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Today’s best interest rates on CDs—certificates of deposit—are as high as 3.25%, depending on the CD’s term. Plus, the average yields are climbing. Take a look at the top rates and typical yields being offered across CDs of various durations.
Related: Compare the Best CD Rates
Highest CD Rates Today: 1-Year, 6-Month, 9-Month Terms
The highest interest rate currently being offered on a 12-month CD—one of the most popular CD terms—is 2.86%, according to data from Bankrate.com. If you find a one-year CD with a rate in that neighborhood, you’ve found a good deal. One week ago, the best rate was a lower 2.85%.
The average APY, or annual percentage yield, on a one-year CD is now 1.41%, up from 1.36% a week ago. APY provides a more accurate portrait of the yearly interest you’ll earn with a CD because it factors in compound interest. That’s the interest you earn not only on your deposit (or principal) but also on the interest itself.
If you’d prefer a CD with a shorter term than one year, today’s best rate on a six-month CD is 2.25%. The top rate was the same last week. The current average APY for a six-month CD is 0.94%, up from 0.90% last week at this time.
On nine-month CDs, the highest interest rate is now 1.98%; last week at this time, it was the same. Nine-month CDs today are being offered at an average APY of 0.96%, up from 0.90% a week ago.
Highest CD Rates Today: 15-Month, 18-Month and 2-Year Terms
On a 15-month CD, today’s best interest rate is 2.76%; you’ll do well if you can find a rate close to that. One week ago, the top rate also was 2.76%.
The highest rate on an 18-month CD is currently 2.95%—up from 2.81% a week ago. The average APY is 2.03%, up from 1.99% a week ago.
If you can hold out for two years, 24-month CDs today are being offered at interest rates as high as 2.96% APY. The top rate last week at this time was a similar 2.96%. Two-year CDs now have an average APY of 1.62%, an increase from 1.56% last week.
A CD is a type of savings account that comes with a fixed interest rate and a time lock. You’re not supposed to touch your deposit until the CD’s term is up, whether that’s in six months, one year or five years. Your patience is rewarded with interest that’s usually better than what you’d earn from a regular savings account.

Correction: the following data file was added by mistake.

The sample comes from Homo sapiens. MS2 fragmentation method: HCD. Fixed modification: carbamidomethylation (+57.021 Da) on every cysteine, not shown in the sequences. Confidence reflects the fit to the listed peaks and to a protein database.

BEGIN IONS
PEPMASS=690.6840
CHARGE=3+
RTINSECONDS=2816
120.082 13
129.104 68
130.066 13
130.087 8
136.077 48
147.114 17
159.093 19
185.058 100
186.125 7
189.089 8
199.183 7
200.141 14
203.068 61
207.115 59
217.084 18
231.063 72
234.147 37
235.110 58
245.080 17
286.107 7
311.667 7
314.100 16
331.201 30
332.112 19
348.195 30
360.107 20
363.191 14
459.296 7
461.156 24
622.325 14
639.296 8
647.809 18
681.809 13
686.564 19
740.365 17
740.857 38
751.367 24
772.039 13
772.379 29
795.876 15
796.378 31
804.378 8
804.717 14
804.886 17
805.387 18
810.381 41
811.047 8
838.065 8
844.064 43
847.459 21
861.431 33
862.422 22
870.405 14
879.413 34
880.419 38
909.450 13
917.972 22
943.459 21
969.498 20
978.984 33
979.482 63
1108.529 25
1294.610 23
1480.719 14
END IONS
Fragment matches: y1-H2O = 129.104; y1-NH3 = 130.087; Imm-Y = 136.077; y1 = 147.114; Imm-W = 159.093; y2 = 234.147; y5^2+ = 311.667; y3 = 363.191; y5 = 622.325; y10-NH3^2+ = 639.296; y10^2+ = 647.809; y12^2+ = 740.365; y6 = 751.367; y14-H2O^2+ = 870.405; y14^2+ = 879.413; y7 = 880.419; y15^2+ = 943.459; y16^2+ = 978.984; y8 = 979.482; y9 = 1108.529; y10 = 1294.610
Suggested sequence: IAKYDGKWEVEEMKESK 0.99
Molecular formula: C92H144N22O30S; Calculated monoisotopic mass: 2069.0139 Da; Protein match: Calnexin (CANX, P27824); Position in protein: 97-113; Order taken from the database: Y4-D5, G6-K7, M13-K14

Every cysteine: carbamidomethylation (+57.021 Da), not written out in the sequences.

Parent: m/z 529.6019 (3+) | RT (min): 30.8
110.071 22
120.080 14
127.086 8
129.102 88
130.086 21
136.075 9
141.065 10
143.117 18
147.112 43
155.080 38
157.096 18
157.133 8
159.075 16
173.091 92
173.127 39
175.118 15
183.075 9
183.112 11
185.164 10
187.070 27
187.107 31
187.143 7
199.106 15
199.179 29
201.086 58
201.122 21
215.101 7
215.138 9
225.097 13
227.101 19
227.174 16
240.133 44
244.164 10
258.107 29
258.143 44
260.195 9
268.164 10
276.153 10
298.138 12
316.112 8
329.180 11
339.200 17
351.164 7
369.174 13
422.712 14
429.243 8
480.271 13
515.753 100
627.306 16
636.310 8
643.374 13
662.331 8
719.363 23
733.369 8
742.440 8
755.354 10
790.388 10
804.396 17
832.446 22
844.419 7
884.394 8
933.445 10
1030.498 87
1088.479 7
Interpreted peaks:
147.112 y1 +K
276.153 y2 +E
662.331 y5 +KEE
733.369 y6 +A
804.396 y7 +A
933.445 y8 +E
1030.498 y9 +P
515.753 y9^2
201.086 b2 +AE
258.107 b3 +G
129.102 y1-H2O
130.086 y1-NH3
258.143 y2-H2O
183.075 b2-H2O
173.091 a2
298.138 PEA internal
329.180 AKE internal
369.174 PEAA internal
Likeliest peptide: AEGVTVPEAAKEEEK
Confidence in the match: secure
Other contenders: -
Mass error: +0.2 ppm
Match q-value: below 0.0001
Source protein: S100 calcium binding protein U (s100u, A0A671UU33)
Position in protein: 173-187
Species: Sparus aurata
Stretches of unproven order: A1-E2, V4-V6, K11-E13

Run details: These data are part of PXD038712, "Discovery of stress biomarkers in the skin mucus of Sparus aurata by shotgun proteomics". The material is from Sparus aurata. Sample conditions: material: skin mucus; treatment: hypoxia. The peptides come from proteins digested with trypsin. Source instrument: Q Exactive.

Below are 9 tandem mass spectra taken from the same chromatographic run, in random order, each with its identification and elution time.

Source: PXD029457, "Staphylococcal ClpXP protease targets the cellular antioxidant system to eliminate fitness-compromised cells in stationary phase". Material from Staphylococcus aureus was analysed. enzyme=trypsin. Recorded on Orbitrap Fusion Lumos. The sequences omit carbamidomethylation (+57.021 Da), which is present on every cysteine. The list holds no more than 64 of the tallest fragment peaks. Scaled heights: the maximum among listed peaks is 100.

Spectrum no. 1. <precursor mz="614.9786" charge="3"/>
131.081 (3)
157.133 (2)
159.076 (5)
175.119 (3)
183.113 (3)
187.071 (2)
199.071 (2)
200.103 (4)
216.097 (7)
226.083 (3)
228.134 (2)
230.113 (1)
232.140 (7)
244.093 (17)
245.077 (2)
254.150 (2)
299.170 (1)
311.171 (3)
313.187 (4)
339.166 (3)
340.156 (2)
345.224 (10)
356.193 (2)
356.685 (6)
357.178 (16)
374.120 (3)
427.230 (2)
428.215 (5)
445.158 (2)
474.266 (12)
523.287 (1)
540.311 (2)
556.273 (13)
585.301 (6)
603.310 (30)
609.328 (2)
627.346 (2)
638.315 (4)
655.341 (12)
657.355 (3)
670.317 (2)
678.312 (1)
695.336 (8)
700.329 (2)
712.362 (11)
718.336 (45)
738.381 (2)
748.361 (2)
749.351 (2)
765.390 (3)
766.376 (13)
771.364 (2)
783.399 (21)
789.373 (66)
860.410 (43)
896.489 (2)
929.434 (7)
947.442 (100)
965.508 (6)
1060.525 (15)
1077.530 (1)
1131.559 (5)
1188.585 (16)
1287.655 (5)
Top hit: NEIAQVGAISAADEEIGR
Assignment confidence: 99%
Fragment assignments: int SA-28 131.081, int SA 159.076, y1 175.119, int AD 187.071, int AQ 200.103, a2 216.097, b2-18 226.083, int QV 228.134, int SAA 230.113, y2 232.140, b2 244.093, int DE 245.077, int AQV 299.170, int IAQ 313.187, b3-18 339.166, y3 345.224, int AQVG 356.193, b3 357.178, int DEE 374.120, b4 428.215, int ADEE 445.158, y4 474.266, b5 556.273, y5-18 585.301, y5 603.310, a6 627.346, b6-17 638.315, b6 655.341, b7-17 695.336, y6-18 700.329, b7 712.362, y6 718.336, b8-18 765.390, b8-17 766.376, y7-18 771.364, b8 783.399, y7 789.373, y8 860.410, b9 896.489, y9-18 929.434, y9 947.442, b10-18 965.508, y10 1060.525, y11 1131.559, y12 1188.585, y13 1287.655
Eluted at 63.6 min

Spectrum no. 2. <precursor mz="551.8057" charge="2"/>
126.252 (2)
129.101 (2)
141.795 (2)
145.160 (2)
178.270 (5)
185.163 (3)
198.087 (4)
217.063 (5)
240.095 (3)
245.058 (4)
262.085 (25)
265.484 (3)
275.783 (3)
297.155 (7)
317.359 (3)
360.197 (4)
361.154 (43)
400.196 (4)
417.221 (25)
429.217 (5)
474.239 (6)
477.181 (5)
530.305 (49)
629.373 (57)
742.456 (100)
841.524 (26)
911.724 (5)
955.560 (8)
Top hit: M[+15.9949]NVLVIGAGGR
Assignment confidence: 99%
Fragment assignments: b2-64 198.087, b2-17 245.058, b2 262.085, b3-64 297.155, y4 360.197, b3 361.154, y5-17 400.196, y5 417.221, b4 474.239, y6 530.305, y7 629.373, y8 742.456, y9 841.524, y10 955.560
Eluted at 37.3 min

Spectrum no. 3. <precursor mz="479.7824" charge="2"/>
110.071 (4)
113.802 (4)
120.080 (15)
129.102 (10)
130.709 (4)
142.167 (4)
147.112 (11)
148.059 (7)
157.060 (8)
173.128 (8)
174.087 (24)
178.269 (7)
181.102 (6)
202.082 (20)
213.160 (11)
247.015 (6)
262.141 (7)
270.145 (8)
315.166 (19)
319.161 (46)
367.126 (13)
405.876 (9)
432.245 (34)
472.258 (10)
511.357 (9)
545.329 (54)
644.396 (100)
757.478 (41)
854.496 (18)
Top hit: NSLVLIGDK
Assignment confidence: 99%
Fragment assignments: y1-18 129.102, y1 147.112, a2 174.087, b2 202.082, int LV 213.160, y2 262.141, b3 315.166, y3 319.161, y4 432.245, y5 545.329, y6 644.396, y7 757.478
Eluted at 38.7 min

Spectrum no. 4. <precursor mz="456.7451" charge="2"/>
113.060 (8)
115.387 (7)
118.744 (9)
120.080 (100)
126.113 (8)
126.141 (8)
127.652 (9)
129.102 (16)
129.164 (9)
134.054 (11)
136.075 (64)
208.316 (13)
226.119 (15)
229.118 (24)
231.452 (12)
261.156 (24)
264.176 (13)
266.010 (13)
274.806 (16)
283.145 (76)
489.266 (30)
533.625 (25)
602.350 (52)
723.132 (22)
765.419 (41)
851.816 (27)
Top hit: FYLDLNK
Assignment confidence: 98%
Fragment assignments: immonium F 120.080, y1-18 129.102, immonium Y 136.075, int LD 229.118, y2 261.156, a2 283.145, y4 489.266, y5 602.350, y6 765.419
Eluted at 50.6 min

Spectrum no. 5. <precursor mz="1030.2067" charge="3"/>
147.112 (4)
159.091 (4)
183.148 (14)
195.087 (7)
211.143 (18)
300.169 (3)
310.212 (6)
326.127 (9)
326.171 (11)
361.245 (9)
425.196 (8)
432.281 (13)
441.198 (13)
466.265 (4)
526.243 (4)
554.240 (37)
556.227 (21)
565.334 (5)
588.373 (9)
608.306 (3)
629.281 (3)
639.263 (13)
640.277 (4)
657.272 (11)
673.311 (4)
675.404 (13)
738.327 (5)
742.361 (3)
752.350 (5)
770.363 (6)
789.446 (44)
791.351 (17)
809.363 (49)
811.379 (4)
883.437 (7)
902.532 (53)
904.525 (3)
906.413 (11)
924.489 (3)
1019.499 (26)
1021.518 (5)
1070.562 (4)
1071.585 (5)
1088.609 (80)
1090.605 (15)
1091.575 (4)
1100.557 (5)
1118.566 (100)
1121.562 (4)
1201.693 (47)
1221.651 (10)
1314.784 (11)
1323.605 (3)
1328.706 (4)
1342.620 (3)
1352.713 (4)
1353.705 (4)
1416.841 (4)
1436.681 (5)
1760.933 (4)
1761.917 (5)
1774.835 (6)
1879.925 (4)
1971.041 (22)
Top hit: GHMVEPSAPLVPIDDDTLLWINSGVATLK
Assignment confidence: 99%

If you withdraw money from a CD before “maturity”—when it hits the end of its term—and you can be slapped with stiff penalties. For example, you can lose up to six months’ worth of interest if you make an early withdrawal from a one-year CD.
Highest CD Rates Today: 3-Year and 5-Year Terms
CDs with longer terms tend to have some of the most attractive interest rates and APYs—if you’re willing to keep your money locked away for years.
The average APY on a three-year CD is now 1.69%, up from 1.68% a week ago.
On a five-year CD, the highest rate today is 3.25%, the same as one week ago. APYs are averaging 1.88%, compared to 1.86% at this time last week.
The longer the term, the harsher the early withdrawal penalty. It’s not unusual to lose one full year’s worth of interest or more if you break open a five-year CD too soon. Be absolutely certain you understand the penalty before you make your investment.
The Beauty of a CD Ladder
Want to earn higher yield, but wary of keeping your money chained up for years? A CD ladder can help you earn good returns and make your investment feel more liquid.
You build a ladder by investing your money in multiple CDs with terms of different lengths. You might buy a one-year CD, a two-year CD, a three-year CD, a four-year CD and a five-year CD. As each of the shorter-term CDs matures, you replace it with a new five-year CD.
Follow this course, and in a few years you’ll have one better-yielding five-year CD maturing each year. If you’re ever having a bad year, you could take some of the cash from the expiring CD and use it to pay bills instead of pouring it all into a fresh CD.
You must comparison shop to track down the best CD rates. Banks and credit unions compete by offering alluring yields to land your business, so shopping around is a must before you purchase any bank CD or credit union share certificate.
Are CDs a Good Deal?
CDs typically pay higher interest than other savings vehicles, even the best high-yield savings accounts and money market accounts. And while they may not offer the kind of enviable returns that are possible with stocks, CDs beat the more attention-getting investments in one regard: They’re one of the safest places to put your money.
Investors lost millions in the 2022 crypto crash, and putting your money into the stock market, real estate or gold and other commodities can be risky, too. But when you buy a certificate of deposit or credit union share certificate from a federally insured financial institution, you can sleep easily with the knowledge that your investment is protected.
The FDIC provides you with up to $250,000 in coverage in the event the bank issuing your CD ever fails. For share certificates purchased from federal credit unions and most state-chartered credit unions, the NCUA insures your money up to the same limit.